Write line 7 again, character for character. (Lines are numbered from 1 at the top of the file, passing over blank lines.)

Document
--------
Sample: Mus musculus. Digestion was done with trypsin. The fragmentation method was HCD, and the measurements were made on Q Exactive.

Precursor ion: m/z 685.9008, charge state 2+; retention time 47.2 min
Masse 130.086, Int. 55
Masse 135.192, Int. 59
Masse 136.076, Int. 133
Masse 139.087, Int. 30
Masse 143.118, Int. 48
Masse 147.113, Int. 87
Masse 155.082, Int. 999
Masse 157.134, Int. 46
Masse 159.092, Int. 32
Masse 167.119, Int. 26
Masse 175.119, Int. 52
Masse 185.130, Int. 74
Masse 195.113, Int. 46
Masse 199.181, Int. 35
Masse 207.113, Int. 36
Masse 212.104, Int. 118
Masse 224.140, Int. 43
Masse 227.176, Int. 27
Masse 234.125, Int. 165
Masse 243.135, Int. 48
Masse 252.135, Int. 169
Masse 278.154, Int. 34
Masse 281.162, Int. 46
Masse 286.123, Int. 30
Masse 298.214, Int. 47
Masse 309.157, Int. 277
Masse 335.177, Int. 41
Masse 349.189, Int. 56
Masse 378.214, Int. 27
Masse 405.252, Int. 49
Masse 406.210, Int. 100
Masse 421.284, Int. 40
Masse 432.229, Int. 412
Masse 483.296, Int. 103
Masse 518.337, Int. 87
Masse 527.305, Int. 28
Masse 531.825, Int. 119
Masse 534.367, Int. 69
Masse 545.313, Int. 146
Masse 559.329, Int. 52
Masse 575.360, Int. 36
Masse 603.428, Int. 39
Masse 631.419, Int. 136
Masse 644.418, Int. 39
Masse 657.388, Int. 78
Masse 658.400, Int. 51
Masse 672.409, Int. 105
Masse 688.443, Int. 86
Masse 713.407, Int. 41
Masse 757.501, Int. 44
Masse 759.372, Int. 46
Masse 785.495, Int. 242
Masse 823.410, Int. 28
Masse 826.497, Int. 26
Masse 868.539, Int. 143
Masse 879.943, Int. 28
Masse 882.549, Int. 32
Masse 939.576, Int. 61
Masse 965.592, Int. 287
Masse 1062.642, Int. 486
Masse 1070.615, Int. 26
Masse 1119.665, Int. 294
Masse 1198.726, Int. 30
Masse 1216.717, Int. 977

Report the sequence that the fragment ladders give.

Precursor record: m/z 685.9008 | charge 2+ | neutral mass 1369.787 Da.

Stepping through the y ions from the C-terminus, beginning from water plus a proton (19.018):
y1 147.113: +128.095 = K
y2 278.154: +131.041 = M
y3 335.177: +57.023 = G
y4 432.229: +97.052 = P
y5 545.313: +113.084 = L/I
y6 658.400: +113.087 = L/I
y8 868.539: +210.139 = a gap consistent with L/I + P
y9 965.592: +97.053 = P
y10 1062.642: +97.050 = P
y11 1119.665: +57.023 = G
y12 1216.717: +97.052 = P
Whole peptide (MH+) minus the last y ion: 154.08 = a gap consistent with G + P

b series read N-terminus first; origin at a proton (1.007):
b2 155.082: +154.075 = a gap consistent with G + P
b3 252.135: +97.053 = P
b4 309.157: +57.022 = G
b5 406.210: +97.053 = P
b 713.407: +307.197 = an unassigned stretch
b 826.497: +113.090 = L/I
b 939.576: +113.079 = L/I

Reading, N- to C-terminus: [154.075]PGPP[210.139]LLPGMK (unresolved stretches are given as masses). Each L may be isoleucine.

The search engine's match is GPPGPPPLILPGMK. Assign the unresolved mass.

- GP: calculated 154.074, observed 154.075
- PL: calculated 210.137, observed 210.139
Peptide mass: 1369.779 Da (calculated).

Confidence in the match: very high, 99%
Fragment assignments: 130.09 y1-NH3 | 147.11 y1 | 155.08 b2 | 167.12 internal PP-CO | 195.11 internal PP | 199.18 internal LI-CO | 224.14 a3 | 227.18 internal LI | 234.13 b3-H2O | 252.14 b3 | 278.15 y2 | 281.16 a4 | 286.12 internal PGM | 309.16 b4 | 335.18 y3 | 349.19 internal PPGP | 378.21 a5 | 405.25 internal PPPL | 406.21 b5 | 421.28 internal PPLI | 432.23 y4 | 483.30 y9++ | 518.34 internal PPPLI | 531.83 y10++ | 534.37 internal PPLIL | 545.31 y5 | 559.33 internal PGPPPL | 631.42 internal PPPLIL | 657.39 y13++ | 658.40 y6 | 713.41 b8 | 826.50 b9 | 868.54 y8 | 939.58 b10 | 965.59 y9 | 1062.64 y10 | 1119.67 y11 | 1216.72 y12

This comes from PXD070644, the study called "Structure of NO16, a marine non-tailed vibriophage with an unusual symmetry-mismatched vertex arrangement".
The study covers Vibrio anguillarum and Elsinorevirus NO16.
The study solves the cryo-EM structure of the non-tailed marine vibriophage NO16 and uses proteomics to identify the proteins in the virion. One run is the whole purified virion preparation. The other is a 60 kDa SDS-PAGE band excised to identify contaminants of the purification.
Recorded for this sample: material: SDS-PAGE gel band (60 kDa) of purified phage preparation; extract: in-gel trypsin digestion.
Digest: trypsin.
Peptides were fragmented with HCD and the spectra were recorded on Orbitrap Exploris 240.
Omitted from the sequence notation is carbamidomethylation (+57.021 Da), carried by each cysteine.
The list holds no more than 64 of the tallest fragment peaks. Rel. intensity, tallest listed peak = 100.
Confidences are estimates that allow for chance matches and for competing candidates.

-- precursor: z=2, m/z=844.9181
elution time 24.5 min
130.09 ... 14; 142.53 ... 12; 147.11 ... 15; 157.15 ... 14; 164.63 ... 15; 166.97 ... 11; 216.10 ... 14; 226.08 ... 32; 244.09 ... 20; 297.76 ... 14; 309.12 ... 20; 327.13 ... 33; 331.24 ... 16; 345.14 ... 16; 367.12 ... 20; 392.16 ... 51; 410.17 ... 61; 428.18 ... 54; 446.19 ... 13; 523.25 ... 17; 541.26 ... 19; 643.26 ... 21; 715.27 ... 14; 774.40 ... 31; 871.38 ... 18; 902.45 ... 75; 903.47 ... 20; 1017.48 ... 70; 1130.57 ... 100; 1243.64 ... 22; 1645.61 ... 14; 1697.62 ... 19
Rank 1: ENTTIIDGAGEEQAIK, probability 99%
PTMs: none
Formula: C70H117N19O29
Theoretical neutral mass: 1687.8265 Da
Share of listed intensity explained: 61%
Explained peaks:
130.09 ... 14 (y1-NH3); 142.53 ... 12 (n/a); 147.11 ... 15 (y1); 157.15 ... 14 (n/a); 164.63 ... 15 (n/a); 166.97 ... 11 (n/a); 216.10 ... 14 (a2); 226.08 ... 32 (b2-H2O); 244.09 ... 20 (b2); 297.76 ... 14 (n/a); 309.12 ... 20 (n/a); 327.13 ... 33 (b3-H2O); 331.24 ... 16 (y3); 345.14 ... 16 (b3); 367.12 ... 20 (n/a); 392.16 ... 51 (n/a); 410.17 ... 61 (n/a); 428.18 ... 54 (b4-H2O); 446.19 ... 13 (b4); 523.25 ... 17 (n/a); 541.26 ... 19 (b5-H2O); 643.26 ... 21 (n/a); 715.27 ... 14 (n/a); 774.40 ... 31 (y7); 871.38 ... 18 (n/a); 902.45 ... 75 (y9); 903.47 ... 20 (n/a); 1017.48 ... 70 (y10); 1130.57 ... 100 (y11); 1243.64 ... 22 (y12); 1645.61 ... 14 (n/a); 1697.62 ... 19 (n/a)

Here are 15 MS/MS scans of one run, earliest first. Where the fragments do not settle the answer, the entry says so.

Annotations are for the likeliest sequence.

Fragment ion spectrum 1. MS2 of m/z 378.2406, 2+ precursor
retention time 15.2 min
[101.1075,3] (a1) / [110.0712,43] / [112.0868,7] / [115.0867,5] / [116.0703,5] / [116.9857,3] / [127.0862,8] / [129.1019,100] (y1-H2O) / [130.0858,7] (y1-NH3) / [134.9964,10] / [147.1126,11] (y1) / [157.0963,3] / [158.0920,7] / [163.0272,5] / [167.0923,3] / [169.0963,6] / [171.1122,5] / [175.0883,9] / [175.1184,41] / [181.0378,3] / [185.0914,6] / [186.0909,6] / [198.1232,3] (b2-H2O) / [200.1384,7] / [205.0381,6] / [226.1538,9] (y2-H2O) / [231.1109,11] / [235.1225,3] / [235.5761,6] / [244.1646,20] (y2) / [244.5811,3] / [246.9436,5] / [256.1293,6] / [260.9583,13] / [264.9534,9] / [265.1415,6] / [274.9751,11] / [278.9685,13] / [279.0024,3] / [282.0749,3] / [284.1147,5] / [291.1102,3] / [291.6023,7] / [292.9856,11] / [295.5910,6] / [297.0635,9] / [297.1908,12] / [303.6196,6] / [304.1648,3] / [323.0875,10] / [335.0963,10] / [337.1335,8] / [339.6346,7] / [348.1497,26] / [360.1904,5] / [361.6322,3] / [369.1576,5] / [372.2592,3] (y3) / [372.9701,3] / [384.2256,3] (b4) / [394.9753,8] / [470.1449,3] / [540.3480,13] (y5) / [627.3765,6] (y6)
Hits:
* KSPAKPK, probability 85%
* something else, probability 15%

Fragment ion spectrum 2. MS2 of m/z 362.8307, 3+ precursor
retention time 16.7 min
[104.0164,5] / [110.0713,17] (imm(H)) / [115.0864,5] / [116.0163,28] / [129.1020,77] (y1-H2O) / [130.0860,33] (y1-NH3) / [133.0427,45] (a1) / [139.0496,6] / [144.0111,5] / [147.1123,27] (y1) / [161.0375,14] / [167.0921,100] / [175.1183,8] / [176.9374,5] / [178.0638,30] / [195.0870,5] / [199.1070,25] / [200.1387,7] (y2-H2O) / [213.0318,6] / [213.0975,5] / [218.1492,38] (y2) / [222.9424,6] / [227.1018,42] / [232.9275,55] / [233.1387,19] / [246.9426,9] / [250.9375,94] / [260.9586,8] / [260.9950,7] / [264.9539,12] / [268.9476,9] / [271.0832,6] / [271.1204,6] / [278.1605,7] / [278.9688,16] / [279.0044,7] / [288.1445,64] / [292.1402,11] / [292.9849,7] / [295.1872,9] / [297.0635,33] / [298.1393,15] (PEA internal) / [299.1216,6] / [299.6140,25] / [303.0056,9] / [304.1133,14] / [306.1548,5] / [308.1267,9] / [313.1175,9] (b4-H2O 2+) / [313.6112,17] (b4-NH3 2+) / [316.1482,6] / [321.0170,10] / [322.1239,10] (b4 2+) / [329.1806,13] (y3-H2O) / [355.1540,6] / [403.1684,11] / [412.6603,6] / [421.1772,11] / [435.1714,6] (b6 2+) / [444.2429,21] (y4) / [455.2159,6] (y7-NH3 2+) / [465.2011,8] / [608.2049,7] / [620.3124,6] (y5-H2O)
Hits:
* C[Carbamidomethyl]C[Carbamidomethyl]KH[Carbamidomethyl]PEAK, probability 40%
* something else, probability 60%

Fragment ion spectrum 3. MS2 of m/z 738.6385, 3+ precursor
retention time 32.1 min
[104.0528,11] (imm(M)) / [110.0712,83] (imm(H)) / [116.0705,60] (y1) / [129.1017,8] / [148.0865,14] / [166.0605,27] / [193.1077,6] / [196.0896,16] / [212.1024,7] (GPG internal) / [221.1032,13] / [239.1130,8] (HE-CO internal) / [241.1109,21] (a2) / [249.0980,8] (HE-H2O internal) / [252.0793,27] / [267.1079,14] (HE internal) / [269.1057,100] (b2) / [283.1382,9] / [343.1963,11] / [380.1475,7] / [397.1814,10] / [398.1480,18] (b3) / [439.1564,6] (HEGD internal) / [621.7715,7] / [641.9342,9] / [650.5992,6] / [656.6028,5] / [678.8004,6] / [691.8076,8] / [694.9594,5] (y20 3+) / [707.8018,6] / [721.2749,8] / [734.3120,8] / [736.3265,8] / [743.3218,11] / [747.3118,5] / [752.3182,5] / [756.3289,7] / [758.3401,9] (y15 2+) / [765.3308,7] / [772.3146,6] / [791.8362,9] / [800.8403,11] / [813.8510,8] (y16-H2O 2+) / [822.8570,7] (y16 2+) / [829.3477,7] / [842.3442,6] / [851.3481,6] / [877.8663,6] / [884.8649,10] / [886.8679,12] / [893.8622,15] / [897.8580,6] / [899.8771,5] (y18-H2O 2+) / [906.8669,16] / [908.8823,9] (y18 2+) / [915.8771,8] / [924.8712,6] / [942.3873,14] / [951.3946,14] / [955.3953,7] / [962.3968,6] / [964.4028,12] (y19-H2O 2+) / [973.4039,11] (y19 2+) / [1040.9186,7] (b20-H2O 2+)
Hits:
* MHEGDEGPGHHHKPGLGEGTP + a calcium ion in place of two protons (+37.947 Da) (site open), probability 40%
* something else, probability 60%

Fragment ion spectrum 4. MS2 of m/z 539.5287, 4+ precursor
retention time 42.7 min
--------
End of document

Masse 143.118, Int. 48